|Craig Tomlinson's lovely harpsichord|
For years our Vancouver has had an inferiority complex about not being “world class”. The city is going to pump lots of money to build a “Guggenheim-type” of gallery. They think that this will put it on the map. I believe that we are better. We are Vancouver Class and we should be proud of that.
The intimate La Modestine concert I attended yesterday at the Bruce Wright residence made it that much more evident to me.
When I first went to a performance of the Pacific Baroque
Orchestra in 1991, directed by Marc Destrubé, New York City did not have an
equivalent group that played with period instruments and baroque strings. John Eliot Gardiner, as musical director of the CBC Vancouver Radio Orchestra, introduced at the Orpheum the sound of baroque stringed instruments. I was there with my two daughters and some brown bags.
Few Vancouverites know that we have the Turning Point Ensemble headed by Owen Underhill. Many of the musicians of the group, tthat performs in the basement (cell phones do not work there!) of Simon Fraser University's downtown campus, are professionals in the Vancouver Symphony Orchestra. They understand that there are composers of the 20th and 21st that we seldom hear or know about. In one of their past concerts they played Duke Ellington’s symphonic compositions and it was in another concert where I first heard Stravinski’s Tango played by the formidable Jane Hayes who understands that a piano is a percussive instrument.
I have written about what I call the Petit Avant-Garde before here:
At last night’s concert by the trio La Modestine in the home of Bruce Wright, who had just returned from Victoria, where he was awarded the Order of BC for his promotion of the arts, we were surrounded by arts books, architecture books and works of art on every wall.
The concert itself featured baroque composers I had never heard of with the exception of Dietrich Buxtehude. Had I not had four snow tires on my Chevrolet Cruze I would have happily walked from my home in Kitsilano to the concert near Granville and Broadway.
Both Marc Destrubé and Natalie Mackie explained why these composers were unknown. It seems that some had not worked in the royal courts, or had bad press agents and their compositions had been consumed by fire.
My Spanish grandmother would have said of those composers,, "En su casa los conocen," that translates to, "Their families know who they are."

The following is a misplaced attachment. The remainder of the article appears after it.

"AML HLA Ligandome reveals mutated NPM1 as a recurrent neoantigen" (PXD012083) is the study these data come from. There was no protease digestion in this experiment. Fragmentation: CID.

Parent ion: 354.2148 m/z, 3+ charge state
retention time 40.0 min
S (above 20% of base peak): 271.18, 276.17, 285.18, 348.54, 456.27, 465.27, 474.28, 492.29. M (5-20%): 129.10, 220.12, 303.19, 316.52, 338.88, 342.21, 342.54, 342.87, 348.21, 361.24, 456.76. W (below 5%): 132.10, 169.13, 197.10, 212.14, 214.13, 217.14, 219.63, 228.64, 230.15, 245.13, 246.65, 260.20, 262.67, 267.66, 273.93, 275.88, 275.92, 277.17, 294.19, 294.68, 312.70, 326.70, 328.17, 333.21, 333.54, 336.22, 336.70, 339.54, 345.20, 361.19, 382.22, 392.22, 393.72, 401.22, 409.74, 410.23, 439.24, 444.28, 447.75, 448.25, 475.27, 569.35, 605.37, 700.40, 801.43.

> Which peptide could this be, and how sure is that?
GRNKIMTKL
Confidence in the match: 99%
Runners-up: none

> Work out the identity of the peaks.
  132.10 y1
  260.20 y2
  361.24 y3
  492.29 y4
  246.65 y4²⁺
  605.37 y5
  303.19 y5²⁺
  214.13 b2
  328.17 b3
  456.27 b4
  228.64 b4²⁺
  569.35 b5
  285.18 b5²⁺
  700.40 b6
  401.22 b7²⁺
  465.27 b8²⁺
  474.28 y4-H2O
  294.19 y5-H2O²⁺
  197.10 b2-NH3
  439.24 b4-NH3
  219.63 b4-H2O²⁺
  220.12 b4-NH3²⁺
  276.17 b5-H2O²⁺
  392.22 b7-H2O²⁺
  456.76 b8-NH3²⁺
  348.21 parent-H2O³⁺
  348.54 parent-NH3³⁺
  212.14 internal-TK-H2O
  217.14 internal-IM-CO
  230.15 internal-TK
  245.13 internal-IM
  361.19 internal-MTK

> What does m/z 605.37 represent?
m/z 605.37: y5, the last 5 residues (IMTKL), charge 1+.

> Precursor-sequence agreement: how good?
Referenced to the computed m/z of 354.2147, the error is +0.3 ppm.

The Italian harpsichordist Marco Vitale played a composition by Buxtehude that was in a style called Stylus Fantasticus. Somehow the acoustics of the room rendered his harpsichord (beautifully built by our local treasure of a man, Craig Tomlinson) in a lively sound. I noticed, in particular, that the lower register of Destrube’s violin almost resembled the bass notes of a lute. I must add here that Vitale and I compared notes (not musical ones) on Andrea Camilleri's Inspetore Montalbano.
I cannot leave this without explaining that Modestine was a fine donkey that was ridden by Robert Louis Stevenson in his Travels with a Donkey in the Cévennes (1879). It seems that Modestine was a stubborn and manipulative donkey Stevenson was never able to master.
There was another famous donkey, the one Sancho Panza rode in Don Quixote de la Mancha. This donkey was more noble. After being asked by many of my friends to identify the donkey’s name I had to re-read Don Quixote (in my native Spanish) to find out that the donkey had no name and was simply described as “el rucio” or the spotted one.
I can state here that Marc Destrubé, like the donkey Modestine, will be stubbornly going with his Modestine players in directions that will always surprise us in fantastic performances.
Baroque concerts featuring composers I have never heard of represent for me the idea that it is new music - very old avant-garde, perhaps?
It was at a performance of Messiaen's The Quartet For the End of Time,
in 2008 with Marc Destrubé that I first heard this magical work and I
can happily report that I have gone to three more performances in the
last few years. This is a work that in many ways addresses all the turmoil of of present times.